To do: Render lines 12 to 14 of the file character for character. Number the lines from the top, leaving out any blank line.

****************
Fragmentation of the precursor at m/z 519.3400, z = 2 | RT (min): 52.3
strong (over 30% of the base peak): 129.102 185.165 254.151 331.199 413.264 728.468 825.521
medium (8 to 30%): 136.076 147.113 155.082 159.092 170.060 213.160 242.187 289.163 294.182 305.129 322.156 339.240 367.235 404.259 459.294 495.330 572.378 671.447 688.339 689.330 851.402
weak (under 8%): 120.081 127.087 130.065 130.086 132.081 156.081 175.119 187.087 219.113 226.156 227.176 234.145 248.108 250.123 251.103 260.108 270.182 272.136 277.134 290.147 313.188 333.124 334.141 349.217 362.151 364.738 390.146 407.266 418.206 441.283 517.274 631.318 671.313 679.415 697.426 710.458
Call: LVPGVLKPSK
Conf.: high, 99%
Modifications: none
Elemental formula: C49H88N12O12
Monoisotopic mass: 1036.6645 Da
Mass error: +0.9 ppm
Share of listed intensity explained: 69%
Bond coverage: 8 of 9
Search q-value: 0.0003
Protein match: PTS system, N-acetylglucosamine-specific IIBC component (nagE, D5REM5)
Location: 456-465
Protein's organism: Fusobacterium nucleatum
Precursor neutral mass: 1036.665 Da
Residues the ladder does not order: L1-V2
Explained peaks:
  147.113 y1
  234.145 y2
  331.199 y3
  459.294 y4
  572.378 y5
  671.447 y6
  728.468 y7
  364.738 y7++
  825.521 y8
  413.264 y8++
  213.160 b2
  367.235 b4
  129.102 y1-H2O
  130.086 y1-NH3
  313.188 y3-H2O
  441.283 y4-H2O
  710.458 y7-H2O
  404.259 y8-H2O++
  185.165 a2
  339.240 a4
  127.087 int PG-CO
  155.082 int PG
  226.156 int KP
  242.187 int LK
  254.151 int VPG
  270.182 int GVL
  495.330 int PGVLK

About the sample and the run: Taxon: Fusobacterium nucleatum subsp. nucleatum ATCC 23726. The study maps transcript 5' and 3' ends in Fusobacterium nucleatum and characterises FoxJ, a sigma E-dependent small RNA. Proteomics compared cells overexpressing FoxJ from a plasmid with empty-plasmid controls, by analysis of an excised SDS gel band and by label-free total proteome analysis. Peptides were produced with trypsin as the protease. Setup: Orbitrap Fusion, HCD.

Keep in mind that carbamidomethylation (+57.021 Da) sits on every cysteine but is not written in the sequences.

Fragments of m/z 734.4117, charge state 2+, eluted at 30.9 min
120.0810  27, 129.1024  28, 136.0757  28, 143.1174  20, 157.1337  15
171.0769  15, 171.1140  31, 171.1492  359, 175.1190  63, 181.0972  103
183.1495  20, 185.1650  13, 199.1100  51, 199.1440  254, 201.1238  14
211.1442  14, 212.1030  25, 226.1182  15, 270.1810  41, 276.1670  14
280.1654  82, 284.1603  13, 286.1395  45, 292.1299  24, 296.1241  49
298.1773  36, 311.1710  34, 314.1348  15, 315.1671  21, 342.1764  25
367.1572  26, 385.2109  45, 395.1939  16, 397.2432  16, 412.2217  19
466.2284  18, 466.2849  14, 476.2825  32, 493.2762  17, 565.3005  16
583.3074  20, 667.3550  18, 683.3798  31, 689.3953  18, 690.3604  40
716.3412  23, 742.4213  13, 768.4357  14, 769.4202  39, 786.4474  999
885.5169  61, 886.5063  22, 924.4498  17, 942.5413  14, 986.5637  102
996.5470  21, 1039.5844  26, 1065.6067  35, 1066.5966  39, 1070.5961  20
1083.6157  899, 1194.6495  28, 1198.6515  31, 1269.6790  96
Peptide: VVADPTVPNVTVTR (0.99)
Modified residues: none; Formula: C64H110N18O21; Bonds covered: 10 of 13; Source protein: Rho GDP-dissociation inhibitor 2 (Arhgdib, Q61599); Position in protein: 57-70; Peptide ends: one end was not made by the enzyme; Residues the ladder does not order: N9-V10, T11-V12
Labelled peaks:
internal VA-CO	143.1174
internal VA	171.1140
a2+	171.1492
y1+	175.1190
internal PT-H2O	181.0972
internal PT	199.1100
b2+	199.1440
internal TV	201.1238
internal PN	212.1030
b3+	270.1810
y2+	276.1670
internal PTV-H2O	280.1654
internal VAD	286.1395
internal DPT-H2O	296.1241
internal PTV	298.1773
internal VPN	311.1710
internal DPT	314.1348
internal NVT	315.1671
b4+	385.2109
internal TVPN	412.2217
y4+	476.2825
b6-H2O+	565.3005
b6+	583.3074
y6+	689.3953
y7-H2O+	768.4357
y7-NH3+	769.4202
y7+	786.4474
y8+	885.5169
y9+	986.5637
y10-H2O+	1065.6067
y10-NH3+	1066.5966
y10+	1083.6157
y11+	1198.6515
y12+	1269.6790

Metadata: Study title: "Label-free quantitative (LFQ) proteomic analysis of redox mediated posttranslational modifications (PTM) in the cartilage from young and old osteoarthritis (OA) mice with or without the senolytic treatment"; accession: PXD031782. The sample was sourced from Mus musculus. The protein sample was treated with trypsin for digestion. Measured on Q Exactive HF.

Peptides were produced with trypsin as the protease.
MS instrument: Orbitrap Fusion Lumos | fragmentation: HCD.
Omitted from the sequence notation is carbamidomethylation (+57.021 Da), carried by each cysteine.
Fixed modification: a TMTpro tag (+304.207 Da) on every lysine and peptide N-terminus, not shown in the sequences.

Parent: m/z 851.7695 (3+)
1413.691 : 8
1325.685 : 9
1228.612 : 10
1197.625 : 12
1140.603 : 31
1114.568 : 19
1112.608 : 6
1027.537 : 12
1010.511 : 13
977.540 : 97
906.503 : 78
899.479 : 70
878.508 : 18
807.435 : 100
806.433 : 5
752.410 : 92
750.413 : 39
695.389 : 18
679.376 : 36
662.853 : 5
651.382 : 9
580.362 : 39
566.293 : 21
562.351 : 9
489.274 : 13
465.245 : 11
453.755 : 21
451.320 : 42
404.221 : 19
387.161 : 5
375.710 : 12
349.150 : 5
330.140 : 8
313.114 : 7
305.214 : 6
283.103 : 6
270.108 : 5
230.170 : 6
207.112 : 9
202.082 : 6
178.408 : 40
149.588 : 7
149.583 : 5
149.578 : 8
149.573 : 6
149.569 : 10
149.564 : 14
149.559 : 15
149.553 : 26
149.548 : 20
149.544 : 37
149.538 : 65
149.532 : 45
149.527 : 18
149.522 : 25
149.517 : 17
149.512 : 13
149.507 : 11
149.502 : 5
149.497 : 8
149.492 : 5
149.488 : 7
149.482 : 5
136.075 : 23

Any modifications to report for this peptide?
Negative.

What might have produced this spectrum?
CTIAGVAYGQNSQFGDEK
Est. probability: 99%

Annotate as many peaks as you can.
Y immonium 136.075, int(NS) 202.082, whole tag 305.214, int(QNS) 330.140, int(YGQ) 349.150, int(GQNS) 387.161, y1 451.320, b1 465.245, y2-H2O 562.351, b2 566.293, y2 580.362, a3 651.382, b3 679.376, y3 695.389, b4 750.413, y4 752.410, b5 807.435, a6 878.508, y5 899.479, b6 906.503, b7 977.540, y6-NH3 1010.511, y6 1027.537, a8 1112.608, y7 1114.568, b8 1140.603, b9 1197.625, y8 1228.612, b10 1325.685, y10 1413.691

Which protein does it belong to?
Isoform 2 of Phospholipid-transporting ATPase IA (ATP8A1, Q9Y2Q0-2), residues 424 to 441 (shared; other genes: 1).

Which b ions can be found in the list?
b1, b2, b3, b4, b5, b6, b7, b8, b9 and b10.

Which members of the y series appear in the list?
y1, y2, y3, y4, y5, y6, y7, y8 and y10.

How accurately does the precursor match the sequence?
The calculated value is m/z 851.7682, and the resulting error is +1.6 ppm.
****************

Bond coverage: 8 of 9
Search q-value: 0.0003
Protein match: PTS system, N-acetylglucosamine-specific IIBC component (nagE, D5REM5)